'The Tatler guide to Bristol University recommends that first-year students should live in ‘chilled-out Churchill’, which is ‘like boarding school’, or ‘trendy Badock’, which houses ‘the hardcore party boys from Marlborough … with their jumpers from Peru’.'

Engaging in the everyday social life of Bristol proves to be a similar challenge, especially when getting involved in some of the more prestigious sports teams. For instance, annual membership for UBRFC costs £200. Meanwhile, membership to the men’s football team - traditionally a working-class sport - would set you back £155. However, Bristol SU run an ‘Activity Hardship Fund’: granting up to £100 a year to students who otherwise wouldn’t be able to participate. Even though this may not completely cover the cost of membership for the previously mentioned clubs, it does cover more accessible clubs, such as Athletics & Cross Country which costs £55, and Basketball which costs £70.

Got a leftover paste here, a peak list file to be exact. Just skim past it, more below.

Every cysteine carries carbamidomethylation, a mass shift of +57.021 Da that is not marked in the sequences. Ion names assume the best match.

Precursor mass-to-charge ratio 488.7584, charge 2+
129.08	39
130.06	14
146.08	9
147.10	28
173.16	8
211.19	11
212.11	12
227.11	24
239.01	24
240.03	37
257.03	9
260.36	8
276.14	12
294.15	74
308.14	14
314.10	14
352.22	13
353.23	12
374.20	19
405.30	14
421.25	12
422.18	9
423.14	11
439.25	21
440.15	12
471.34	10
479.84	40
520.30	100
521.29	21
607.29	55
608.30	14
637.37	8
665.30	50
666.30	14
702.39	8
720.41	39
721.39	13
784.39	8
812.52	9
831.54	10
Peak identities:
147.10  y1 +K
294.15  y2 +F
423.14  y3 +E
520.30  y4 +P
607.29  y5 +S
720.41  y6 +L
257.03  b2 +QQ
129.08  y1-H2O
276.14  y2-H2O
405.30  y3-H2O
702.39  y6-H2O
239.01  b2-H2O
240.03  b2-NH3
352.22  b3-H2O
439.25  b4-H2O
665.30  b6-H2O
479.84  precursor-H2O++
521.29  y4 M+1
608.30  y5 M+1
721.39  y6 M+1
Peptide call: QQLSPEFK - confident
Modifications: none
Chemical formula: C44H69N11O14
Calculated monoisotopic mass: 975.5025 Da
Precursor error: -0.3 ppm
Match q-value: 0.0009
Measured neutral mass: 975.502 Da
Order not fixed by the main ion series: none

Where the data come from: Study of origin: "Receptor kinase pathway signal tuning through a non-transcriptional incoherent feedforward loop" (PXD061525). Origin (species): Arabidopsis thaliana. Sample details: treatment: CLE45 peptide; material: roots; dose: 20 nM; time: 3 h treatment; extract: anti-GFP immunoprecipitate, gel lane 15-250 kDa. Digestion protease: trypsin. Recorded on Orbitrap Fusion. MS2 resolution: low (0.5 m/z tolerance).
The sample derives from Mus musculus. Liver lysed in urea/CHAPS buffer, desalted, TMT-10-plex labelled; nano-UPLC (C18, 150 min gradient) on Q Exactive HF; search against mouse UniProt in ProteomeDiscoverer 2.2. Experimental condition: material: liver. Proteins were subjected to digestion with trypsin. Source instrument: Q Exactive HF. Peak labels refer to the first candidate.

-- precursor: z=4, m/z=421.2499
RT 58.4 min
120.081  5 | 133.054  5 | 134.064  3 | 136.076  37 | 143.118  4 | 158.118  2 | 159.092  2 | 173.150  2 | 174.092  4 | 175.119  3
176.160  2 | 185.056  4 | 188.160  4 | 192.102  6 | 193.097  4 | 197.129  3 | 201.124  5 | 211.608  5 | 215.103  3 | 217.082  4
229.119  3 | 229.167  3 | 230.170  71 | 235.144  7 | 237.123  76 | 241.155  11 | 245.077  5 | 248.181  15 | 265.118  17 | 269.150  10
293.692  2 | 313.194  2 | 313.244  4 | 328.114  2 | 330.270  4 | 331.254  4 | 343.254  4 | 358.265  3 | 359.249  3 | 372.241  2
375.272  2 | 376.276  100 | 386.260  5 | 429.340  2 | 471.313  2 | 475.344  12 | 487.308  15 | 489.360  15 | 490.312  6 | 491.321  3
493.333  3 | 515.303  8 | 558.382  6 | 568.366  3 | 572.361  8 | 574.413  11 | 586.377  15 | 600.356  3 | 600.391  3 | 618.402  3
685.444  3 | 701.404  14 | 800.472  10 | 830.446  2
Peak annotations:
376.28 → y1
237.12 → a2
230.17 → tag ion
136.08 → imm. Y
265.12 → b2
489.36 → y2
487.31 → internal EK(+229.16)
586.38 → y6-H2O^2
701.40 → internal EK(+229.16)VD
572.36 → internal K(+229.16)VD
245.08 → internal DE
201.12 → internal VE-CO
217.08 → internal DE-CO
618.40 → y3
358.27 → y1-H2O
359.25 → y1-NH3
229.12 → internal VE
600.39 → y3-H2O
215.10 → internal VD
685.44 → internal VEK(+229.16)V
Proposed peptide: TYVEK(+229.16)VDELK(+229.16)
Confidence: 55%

'annual membership for UBRFC costs £200. Meanwhile, membership to the men’s football team - traditionally a working-class sport - would set you back £155.'

Moreover, Hillary Gyebi-Ababio, Chair of the Widening Participation Network, highlights the likelihood that a large proportion of Bristol students will have encountered little diversity throughout their schooling; meaning the dominant culture they create on campus may not be as conscious and respectful as it would be if student society in general was more pluralist. This means having more students from minorities, whether that’s ethnic, cultural, or religious, all contributing their first-hand experiences.